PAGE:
Well, Fred's absolutely indefinitely. Not only generous at trade shows. He is an amazing person. He combines generosity and being fucking also with all of his, excuse my language, with all of, all of his just day to day work and looks and actions and decisions. But other than that, he's actually, he's humble. He's nice. You know, anytime there I do something wrong, he is the one giving me excuses. And I'm the one saying, no, no, I, I, I messed this up real bad.

2 (29m 40s):
So, so he's really, he's really, really great to work with. Luckily my conscious provides all of the kicks that I'd require anyway, but Brad is just that. I mean, he's very, very easy to work with. He doesn't micromanage. He supports my decisions. And frankly, the decision method is very, very simple at motor hosts, which I really, really appreciate. We value every decision based on whether or not it's good mojo. And that encompasses pretty much everything in terms of is this the right thing to do? Is this the good thing to do? Is this a nice thing to do to our customer?

2 (30m 21s):
Is this, you know, th the, is the decision something that I won't feel bad about and that makes life so much easier because that on ties my hands to make decisions based on what I think is correct. And, and there's a great value fit because I think that I fully understand what good mojo is. And I, you know, it just makes things easy. I will never be at fault if I acted on doing what's right.

1 (30m 51s):
That's cool. Now it's interesting because when someone posts about needing hosting on one of the boards, the replies are usually either a hundred percent mojo host or close to a hundred percent. Mojer hosts. Now, I'm sure that's very gratifying, but doesn't that also make the expectations a bit higher on the part of the clients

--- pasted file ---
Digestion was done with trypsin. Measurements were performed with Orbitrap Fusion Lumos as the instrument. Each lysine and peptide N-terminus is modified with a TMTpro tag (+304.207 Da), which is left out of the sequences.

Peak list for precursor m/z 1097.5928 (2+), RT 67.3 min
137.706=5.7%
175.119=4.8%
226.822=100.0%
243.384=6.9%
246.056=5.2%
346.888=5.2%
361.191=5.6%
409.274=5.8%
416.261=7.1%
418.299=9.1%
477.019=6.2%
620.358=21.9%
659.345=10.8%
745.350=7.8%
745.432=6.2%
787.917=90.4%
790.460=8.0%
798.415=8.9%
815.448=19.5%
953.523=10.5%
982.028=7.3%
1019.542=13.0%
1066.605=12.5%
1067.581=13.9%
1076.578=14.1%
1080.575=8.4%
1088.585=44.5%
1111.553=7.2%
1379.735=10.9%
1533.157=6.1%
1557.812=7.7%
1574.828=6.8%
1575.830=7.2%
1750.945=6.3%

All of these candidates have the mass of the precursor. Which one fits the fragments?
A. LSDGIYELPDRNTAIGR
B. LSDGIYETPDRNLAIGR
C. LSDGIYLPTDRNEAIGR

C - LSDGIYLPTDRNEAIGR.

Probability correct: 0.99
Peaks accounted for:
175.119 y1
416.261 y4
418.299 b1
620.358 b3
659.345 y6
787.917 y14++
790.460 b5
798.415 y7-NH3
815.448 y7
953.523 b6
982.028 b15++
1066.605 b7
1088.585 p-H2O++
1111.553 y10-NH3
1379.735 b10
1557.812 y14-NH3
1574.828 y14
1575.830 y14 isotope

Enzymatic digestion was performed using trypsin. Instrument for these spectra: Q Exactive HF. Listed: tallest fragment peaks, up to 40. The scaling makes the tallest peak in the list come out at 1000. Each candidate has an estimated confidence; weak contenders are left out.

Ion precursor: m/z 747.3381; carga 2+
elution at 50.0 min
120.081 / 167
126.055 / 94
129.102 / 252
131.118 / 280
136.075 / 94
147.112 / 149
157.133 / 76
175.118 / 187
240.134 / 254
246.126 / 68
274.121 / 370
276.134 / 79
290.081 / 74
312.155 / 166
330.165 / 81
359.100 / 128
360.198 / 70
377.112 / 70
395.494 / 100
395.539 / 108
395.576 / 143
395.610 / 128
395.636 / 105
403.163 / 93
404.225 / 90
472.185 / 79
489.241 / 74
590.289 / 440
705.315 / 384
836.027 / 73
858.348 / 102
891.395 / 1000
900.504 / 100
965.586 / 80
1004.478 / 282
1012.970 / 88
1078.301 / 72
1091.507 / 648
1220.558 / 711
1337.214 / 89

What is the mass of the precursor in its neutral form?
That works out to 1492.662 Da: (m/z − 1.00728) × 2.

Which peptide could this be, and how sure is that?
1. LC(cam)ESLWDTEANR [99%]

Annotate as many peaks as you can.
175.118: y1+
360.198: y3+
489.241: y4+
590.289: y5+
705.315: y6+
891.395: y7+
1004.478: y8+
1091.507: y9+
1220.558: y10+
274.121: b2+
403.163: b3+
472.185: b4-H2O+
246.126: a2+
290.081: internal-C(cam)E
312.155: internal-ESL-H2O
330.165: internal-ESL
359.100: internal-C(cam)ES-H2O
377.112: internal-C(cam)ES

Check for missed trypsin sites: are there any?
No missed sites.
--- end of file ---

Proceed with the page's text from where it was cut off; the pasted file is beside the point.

2 (31m 11s):
That's true. And you know, it's our job to meet them. The, we do not try to lower our standards or, you know, in order to make sure that people don't expect too much of us, that's never happened. We've certainly earned a lot of brand fans. And that's what I sort of call the people who are very happy with her hosting and who recommend us. And that was done through hard work, through giving them a great experience through giving them a wow experience where they are impressed by how well we handle a situation that does not necessarily have to be a good situation, right? I mean, issues happen. Downtimes happen. It's nobody has full insurance against trouble with their hosting.

2 (31m 56s):
It's how well the company deals with it that makes that decision work or not work, or makes the person satisfied or dissatisfied with the service. Of course, we also, by doing the right thing, we also help our customers through everything that they need, and we help them through any issues they have, or if there's a, a problem that they need solved, that's likely that we can help them solve it. So, so they're overall happy with pretty much everything, not just their hosting. So our support is great. I mean, the, the response time, the guys there, they're very knowledgeable. Everyone who speaks to our customer assist is a senior systems administrator, which by the way, is very uncommon.

2 (32m 39s):
Most companies have what is called levels of support, right? And those levels of support start with a talking head, which is the level one, somebody who gets the request and gets the information from the customer level two, which is a person who may be able to solve your problem, but isn't very experienced. So he doesn't know how to do it. Then get escalated to level three who goes in and takes care of the requests. And that's the senior systems administrator. We employ our customer facing staff are all senior level systems, administrators.